• Are you keeping the item over guilt? Guilt is not a helpful emotion to have when you are decluttering, try to put the emotion to one side and then evaluate the object. Chances are, it will be added to the “see ya” pile.
  • Unwanted gifts. We all receive gifts that we don’t like, want or need on occasion. There is no need to hold onto it. Once the gift is yours, it is yours to do as you please. Don’t feel that you have to hold onto something just because it was a gift.
  • Heirlooms. If you have something that has been passed down to you but you either don’t have space or you just don’t like it. Ask around in the family and see if someone else would love to have it. You could also ask at a local museum or heritage site to see if they want it.
  • Tickets, newspaper cuttings, paper clutter. You could consolidate it all into a scrapbook or scan/take photos and make a digital scrapbook. Or at the very least, save them all together in a well-labelled box.

What I recommend for the kids sentimental things, you know, special artwork they have created, awards from school, sports trophies and the whatnot. Each child gets a box and they are allowed to keep whatever they wish BUT it must all fit in the box.

This helps to keep the clutter under control and in one place and also helps the kids to learn about what is important to them. Occasionally, you might want to over-ride a decision but on the main part, let the kids be the decision makers.

Vagrant Types Of Clutter

These types of clutter win the prize for most annoying! These are the items that you want or need but seem to work their way around the house. One day in the living room, the next in the kitchen. The item is never where you think it will be and always takes you an age to find when you need it.

Sound familiar?

The problem here is that it doesn’t have a home, every item in your home, needs a home.

That sounds simple enough but it is amazing how many people have numerous vagrant items doing the rounds or the item will have a temporary home. This is one of the things we work on in Clear The Clutter so that by the time you have finished, you have no vagrant items and everyone in your home knows where everything lives. This makes finding items easy and clean up painless.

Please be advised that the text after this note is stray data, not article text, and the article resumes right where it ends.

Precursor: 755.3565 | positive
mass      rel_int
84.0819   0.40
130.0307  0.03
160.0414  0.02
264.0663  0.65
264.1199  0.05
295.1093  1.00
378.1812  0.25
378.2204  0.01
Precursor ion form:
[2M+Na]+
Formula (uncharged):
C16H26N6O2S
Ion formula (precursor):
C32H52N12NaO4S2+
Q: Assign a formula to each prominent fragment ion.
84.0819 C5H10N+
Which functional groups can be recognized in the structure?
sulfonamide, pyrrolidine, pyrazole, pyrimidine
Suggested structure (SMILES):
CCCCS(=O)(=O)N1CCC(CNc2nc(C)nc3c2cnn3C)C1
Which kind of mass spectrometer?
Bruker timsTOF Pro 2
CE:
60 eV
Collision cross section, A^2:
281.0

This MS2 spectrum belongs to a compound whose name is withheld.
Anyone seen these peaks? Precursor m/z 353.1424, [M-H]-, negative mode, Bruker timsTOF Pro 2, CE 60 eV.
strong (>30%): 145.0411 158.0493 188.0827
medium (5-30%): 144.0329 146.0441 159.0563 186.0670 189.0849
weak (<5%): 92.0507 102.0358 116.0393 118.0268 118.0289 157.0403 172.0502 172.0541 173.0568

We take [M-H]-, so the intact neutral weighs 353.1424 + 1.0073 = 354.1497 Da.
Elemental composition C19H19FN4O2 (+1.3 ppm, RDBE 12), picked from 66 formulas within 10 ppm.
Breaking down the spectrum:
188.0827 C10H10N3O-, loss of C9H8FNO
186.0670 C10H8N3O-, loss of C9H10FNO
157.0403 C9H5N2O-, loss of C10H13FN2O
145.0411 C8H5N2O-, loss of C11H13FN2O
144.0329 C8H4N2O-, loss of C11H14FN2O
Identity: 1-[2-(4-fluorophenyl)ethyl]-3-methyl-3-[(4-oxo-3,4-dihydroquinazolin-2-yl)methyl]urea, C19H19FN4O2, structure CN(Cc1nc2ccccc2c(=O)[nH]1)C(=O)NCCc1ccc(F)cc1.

This includes everything from the kitchen scissors to bills and school paperwork. Anything that ‘floats’ around your home, needs a permanent address.

Fixing this is pretty simple.

Find the item a home. It should be close to where it gets used the most and be logical. It would be daft to keep the kitchen whisk in the bathroom or eye mask in the mudroom closet!

+1 Other Peoples Clutter

This can be really hard if you are the tidy one and you live with a bunch of packrats. Moving forward, do it in this order…

  1. Deal with your own clutter first. First things first, get your own stuff under control. Once they see the changes often they feel inspired to follow suit, no nagging required!
  2. Create healthy boundaries. Give family members space for their stuff but their stuff needs to be kept in their space. This gives you permission not to tidy up their crap, if it is left lying around, dump it back in their space and let them deal with it.
  3. Work on a plan together. Once you start working towards a better organized home and they understand the benefits too, then create a plan and work together.

How I Decluttered My Home For Good

Like everything i do, I broke it into baby-steps and instead of trying to do it all in a weekend, alla Marie Kondo Netflix style. I took a more practical approach. Focused on one room at a time and did it well. And you know what? It was easy, easy to implement and easy to maintain.

And when I shared with people what I had been doing, they wanted in too, so I created Clear The Clutter as a way for you to have the same great result. No stress and totally doable, even if you are a busy mom, juggling the kids home and a job!

Need more help? Get started with getting the fridge organized, by doing this you will save both time and money, steal my secrets here…